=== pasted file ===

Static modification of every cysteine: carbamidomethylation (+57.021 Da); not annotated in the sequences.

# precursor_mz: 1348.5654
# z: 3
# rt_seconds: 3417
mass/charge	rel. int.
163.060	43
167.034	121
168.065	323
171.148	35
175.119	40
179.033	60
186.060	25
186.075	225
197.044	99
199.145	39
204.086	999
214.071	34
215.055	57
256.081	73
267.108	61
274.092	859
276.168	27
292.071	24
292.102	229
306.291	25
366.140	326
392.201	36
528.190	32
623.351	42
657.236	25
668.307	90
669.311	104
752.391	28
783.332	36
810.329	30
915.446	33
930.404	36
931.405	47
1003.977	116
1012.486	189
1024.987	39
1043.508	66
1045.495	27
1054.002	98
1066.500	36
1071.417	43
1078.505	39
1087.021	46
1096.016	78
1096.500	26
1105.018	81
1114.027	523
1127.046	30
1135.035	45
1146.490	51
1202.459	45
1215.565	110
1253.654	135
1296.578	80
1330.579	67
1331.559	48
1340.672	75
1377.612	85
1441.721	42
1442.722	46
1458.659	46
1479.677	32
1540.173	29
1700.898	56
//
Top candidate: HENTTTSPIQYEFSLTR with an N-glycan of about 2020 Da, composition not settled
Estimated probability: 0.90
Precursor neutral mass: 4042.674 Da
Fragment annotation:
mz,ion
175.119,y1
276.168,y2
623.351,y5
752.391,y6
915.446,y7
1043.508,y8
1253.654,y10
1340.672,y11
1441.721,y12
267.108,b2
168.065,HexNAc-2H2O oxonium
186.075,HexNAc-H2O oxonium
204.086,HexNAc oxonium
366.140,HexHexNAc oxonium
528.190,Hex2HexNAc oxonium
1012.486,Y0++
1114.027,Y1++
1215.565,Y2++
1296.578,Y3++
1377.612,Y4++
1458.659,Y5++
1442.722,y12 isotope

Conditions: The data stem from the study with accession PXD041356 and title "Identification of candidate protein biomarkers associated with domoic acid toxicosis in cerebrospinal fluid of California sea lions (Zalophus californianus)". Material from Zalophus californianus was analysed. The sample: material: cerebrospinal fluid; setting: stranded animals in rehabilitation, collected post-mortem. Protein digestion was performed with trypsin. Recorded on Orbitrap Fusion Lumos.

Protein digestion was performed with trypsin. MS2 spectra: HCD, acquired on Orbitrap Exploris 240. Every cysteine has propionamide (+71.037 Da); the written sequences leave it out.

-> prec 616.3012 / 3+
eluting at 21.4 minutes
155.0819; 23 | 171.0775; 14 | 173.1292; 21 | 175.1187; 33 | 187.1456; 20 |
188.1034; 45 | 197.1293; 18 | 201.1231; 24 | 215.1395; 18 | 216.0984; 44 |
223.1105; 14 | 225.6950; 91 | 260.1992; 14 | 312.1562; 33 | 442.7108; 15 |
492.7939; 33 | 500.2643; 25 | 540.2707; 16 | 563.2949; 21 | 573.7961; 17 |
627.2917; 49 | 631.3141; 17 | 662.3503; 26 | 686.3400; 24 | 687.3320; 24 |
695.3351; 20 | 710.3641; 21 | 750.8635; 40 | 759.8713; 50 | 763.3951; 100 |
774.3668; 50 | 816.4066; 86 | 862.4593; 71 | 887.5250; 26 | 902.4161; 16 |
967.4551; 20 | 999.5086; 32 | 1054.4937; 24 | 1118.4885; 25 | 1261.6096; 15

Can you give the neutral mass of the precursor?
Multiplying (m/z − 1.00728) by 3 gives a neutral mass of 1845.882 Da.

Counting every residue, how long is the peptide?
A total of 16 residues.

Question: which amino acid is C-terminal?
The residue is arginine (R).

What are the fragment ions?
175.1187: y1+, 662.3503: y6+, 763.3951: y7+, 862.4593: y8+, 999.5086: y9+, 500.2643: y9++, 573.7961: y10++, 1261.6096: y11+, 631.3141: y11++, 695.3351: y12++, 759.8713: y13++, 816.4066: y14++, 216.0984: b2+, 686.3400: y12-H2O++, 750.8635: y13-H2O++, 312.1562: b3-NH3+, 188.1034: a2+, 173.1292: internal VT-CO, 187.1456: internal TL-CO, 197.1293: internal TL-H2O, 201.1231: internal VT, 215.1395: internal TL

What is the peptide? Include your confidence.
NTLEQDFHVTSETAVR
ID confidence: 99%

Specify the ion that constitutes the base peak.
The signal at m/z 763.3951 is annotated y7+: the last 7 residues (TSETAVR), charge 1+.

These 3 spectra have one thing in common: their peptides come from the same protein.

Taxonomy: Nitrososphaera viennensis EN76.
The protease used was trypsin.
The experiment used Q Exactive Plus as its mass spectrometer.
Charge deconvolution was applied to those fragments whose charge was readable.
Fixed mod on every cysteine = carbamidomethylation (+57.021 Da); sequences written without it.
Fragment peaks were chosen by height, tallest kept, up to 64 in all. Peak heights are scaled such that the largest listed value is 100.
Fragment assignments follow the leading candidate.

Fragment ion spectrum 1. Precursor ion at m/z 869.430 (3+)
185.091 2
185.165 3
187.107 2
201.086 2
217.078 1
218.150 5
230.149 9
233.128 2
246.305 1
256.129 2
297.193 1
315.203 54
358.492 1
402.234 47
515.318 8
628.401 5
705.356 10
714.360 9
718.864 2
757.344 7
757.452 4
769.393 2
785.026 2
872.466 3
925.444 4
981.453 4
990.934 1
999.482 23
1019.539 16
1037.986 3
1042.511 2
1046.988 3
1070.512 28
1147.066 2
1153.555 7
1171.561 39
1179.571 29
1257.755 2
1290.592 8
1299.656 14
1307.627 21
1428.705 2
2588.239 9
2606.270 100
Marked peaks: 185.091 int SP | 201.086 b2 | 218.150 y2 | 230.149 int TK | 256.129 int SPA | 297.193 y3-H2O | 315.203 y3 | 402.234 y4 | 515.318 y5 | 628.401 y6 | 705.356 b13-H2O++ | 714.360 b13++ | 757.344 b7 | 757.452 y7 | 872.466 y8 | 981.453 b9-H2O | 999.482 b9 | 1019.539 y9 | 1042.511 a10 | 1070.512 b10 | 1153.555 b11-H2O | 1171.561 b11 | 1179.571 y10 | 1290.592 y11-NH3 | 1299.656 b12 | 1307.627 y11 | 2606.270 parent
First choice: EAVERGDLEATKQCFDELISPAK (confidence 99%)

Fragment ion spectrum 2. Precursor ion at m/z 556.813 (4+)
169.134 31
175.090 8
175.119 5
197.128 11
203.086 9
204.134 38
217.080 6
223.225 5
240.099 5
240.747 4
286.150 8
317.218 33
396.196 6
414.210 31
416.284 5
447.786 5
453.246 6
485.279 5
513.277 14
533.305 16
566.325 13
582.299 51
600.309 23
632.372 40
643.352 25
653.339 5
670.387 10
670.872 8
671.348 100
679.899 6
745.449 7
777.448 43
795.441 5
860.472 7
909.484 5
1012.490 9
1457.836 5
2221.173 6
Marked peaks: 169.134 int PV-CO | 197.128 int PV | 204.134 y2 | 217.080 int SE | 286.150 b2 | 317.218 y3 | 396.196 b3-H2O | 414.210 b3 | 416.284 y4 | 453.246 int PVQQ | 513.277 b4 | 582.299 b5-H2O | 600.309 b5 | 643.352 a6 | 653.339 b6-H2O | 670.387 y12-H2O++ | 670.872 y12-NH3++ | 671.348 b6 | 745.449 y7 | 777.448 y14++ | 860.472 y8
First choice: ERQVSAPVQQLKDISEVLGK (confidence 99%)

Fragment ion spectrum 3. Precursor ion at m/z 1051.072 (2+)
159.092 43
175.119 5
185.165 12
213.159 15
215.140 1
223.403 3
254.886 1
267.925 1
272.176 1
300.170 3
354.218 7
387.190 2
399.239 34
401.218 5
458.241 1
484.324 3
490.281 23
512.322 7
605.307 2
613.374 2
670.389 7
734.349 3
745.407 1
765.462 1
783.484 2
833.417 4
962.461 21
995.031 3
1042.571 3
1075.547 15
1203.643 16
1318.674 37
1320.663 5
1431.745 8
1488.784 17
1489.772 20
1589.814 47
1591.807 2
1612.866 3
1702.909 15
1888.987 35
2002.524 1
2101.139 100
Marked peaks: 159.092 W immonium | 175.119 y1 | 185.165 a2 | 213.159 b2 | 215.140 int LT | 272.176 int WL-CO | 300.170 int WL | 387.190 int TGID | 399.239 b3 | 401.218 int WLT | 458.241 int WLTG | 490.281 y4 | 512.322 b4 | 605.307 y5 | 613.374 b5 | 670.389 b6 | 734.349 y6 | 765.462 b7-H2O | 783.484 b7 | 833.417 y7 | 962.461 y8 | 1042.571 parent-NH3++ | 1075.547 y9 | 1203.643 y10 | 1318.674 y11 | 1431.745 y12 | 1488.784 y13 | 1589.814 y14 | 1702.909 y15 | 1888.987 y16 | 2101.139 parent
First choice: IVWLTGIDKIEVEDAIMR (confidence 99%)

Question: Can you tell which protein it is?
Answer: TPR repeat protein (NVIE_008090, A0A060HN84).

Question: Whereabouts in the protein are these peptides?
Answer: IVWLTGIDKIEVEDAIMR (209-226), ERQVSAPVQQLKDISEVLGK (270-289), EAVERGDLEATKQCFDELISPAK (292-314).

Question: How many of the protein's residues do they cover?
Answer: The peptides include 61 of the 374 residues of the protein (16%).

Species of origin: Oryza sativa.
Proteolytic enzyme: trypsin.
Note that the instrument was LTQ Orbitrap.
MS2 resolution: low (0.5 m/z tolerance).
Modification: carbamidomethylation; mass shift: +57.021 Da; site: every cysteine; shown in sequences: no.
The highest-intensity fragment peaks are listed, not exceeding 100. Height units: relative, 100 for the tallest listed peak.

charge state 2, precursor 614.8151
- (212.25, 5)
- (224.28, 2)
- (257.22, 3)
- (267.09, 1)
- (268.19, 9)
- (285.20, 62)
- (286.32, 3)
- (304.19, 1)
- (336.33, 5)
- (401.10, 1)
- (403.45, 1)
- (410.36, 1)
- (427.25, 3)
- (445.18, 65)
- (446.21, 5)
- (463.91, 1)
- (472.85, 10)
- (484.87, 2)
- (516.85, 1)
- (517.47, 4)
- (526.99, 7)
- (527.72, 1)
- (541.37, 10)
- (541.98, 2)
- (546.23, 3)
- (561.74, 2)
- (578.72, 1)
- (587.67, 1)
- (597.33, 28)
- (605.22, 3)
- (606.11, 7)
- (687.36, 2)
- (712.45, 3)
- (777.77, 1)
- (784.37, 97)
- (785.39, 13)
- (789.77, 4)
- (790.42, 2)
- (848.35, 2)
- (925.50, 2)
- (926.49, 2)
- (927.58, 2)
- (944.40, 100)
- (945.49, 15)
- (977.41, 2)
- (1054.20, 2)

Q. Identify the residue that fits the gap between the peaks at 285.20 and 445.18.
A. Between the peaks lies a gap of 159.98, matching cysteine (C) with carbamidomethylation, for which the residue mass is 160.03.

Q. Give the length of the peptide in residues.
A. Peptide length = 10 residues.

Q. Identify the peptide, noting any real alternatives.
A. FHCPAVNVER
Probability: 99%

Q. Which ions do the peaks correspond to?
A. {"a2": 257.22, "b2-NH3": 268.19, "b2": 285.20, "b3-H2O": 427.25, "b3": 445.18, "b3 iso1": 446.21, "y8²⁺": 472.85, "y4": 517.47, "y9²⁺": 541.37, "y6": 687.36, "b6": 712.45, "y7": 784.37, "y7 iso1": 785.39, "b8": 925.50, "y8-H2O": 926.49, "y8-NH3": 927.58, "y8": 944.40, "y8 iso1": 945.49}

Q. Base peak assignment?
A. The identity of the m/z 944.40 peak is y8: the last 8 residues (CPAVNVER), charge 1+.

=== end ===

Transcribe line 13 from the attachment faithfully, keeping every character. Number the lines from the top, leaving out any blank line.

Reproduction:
186.075	225